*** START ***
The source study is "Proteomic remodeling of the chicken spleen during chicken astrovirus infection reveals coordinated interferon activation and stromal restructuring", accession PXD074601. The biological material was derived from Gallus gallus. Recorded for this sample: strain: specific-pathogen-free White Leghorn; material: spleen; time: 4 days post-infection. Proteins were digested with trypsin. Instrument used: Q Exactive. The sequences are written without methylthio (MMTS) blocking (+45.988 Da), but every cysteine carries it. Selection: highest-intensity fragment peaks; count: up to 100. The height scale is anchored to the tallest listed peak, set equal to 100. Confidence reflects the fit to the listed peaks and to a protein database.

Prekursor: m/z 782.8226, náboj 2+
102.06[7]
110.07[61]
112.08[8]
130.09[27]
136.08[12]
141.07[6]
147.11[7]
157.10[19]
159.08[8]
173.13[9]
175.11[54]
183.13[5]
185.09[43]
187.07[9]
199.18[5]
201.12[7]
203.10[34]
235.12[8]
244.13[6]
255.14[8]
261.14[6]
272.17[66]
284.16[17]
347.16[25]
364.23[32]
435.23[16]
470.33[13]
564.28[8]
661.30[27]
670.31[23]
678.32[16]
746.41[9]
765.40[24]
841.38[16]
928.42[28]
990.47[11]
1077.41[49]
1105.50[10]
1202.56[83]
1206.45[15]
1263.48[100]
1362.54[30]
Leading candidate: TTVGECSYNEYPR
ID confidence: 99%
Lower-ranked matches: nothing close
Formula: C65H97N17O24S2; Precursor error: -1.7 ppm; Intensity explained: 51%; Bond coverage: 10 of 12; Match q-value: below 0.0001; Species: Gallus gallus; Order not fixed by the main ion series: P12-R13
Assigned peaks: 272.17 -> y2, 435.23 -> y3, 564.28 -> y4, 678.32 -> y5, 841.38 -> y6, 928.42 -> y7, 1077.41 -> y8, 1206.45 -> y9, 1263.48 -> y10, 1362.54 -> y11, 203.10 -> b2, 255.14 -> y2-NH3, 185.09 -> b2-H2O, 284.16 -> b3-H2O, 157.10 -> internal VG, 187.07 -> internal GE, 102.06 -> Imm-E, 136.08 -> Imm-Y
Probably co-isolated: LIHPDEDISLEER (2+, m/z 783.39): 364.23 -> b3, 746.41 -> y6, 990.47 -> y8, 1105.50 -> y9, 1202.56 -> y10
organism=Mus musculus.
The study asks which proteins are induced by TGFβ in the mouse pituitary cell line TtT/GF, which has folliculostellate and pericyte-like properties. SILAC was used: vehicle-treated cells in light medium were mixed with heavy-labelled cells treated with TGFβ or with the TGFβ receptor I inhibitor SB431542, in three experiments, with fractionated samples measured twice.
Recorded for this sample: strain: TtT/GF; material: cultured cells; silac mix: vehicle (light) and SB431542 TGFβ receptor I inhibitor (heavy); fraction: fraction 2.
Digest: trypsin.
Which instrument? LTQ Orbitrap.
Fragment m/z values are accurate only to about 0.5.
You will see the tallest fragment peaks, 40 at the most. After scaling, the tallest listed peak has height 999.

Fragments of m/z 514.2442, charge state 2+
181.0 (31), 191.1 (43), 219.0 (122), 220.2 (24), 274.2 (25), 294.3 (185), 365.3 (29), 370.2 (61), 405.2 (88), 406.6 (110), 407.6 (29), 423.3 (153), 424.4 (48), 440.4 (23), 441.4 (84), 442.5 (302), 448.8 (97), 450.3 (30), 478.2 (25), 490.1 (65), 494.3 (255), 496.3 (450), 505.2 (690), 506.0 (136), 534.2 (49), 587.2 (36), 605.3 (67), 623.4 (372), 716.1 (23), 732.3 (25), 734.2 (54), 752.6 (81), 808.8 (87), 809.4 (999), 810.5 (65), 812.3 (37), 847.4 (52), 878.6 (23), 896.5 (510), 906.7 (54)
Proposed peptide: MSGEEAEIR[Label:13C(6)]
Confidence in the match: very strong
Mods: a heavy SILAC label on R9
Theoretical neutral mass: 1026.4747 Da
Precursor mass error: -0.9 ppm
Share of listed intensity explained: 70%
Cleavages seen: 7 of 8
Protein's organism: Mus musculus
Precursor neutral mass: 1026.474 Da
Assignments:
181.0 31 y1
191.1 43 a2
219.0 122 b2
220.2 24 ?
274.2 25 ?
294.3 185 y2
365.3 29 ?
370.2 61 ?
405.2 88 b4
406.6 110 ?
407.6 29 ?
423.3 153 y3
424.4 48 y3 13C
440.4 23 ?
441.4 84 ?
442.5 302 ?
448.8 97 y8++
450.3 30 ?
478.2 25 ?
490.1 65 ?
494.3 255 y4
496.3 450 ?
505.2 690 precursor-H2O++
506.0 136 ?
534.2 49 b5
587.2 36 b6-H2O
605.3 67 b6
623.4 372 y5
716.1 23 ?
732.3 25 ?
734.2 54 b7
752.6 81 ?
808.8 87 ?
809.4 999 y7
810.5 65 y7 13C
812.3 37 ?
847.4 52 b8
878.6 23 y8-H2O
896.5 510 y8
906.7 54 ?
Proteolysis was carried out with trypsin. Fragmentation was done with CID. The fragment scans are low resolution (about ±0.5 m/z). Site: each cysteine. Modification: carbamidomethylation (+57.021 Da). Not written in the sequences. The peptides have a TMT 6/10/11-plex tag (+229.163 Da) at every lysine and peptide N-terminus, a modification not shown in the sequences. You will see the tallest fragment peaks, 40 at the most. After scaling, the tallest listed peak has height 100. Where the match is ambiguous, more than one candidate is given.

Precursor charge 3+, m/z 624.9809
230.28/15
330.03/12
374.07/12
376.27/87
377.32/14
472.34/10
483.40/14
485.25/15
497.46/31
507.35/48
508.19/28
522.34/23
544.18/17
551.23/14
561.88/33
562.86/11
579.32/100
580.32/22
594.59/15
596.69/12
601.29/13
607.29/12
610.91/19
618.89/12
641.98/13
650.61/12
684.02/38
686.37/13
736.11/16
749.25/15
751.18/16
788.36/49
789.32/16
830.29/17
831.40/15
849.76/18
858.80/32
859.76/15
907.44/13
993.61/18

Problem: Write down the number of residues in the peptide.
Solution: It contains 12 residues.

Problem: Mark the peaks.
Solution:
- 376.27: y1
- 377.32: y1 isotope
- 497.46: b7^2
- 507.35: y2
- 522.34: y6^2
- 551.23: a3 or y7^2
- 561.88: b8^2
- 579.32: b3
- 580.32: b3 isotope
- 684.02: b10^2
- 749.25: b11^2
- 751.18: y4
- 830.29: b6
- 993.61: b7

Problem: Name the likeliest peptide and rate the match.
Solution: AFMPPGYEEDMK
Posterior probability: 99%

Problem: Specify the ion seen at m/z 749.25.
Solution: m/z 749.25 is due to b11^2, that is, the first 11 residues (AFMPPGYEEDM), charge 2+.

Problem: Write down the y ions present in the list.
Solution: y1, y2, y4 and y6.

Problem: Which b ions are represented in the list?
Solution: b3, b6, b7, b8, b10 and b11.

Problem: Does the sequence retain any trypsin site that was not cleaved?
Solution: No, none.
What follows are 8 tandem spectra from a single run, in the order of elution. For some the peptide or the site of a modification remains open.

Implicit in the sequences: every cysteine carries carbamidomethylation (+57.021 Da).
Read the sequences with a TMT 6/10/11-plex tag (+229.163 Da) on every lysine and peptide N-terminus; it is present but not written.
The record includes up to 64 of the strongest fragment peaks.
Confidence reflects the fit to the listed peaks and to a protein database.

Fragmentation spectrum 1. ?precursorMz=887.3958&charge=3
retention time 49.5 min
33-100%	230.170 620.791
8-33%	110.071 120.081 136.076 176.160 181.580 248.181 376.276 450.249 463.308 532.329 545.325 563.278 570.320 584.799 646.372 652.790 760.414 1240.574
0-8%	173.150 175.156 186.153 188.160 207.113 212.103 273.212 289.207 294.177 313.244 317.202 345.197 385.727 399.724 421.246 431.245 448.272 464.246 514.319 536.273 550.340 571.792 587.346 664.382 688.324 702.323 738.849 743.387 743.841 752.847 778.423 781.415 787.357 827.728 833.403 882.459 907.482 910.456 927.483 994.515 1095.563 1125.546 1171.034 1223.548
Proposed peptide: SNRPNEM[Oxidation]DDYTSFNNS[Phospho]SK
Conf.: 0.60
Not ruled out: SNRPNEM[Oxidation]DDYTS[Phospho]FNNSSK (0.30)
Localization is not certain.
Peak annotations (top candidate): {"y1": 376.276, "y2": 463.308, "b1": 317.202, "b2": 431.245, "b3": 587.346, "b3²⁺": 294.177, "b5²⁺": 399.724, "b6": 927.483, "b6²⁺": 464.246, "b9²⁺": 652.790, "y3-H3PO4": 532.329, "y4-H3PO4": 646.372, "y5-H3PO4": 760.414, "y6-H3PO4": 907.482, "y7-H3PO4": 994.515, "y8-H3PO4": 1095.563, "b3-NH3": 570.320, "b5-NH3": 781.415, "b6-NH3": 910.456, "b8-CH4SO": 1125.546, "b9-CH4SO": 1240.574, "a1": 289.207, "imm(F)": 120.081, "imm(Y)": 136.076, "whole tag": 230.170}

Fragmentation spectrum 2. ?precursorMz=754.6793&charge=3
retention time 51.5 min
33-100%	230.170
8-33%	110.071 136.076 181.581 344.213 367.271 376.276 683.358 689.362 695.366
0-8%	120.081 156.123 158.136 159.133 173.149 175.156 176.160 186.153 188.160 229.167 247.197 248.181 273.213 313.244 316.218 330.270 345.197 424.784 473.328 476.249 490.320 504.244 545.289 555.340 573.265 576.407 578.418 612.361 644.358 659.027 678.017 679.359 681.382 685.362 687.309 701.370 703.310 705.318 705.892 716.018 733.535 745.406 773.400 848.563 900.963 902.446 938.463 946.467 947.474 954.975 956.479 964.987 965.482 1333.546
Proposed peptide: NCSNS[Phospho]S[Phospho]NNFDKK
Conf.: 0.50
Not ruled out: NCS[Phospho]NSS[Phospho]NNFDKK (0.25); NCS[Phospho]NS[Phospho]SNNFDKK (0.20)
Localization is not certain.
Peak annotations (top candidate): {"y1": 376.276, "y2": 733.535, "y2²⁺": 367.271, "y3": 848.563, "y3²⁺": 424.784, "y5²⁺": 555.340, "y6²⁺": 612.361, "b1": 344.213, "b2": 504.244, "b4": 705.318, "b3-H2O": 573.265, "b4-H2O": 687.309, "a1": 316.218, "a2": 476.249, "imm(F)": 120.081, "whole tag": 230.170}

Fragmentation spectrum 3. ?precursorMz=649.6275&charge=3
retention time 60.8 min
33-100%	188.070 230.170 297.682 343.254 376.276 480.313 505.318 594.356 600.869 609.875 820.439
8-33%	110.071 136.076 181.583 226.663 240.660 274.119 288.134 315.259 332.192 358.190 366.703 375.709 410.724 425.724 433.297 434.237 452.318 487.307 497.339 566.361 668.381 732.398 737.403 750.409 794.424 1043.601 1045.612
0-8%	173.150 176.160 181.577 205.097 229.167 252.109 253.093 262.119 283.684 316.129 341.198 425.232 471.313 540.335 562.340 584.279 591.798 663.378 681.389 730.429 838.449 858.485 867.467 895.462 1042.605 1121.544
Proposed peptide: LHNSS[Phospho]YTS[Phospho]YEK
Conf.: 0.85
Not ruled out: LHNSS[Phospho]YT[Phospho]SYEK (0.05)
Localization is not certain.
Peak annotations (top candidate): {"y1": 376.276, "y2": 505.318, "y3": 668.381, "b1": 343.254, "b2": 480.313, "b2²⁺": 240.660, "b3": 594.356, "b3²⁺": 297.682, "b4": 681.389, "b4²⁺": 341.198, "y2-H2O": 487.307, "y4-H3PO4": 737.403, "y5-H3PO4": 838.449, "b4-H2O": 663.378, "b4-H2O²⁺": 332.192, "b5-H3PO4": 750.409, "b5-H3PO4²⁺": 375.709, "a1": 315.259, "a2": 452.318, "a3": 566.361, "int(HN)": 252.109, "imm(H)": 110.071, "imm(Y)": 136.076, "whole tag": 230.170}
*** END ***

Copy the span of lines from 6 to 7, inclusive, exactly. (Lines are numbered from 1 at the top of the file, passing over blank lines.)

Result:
130.09[27]
136.08[12]